ing the entire process of making coins,
tho Government will show only the
actual process of minting. Tho official
Exposition medals and souvenirs will
be coined by the Government ma
chinery in tho Government building.
President Goode has been requested to
prepare designs for the medals and for
the souvenir dies. Tho dies will be
made at the Philadelphia mint' and be
on hand at Portland ready for use
when the Exposition opens.
Completed Before Opening.
All preliminary" work has been
cleared up, and everything points to
the completion of the entire Govern
ment exhibit before the Exposition
A contract has been awarded to
Barnes, Warden & Co., of Portland, for
wiring Government buildings at 57633,
The wiring will be so distributed txs to
illuminate all the buildings at night.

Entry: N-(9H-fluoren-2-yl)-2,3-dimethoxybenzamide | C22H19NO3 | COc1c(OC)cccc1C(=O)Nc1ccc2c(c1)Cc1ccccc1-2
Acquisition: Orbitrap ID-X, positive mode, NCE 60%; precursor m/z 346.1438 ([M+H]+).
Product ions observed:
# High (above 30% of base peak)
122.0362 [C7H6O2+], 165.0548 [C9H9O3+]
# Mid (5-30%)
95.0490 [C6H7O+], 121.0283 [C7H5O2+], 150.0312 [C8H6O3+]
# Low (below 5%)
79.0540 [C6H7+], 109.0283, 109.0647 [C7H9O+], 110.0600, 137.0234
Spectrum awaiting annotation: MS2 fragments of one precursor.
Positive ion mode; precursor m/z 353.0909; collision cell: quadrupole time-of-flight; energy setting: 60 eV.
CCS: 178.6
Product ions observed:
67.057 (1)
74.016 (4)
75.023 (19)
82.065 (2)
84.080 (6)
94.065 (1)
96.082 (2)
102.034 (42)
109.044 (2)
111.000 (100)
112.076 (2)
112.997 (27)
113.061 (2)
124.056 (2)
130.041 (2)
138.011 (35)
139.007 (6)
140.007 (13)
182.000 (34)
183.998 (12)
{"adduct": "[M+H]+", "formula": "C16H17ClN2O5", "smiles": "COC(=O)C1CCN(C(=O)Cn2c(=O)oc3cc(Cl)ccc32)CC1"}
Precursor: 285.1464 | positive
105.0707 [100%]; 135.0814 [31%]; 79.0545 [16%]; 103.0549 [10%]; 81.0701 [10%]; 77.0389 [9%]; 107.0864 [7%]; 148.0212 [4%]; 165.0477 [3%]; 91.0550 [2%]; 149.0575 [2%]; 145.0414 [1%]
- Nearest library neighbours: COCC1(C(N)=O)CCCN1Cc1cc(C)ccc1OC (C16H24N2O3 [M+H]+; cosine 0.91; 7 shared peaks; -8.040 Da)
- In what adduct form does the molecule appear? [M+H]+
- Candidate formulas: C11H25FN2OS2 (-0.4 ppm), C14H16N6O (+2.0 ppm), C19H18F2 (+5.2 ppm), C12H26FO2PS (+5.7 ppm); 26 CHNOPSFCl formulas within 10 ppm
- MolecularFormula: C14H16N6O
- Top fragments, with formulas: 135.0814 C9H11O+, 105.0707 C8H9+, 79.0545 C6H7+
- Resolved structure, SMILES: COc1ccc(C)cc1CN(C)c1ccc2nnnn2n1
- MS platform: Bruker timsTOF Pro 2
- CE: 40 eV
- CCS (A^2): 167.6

showing their outlines and main fea
tures. The towers of the main build
Ing will be brilliantly lighted. There
will be little artificial lighting of the
interior, as the building will not be
open at night.
Many Deaths From Meningitis.
NEW YORK. March IS. Cerebro
spinal meningitis, which has been so
prevalent in New Tork during the Win
ter, has claimed 3S6 lives since Janu
ary 1. Most of the victims were chll-
'dren. The Health Commissioner says
the disease cannot be traced to the
source. Its workings being so. mysteri
ous. "It Is In the lower East Side," says
the Commissioner, "that the record of
death is so great. The wave of deaths
will practically Increase until April.
Three weeks ago there were 48 deaths,
two weeks ago there were es oeatns
and last -week there were 78 deaths.
For the next two weeks the number is
likely to increase materially.'
CASTE0 PEEP ARES TOR TROUBLE
Seeks Settlement With Other Nations
Before Fighting France.
PARIS. March IS. Official advices are
to the effect that Presldont Castro, of
Venezuela, is seeking to settle his compli
cations with Germany and Great Britain,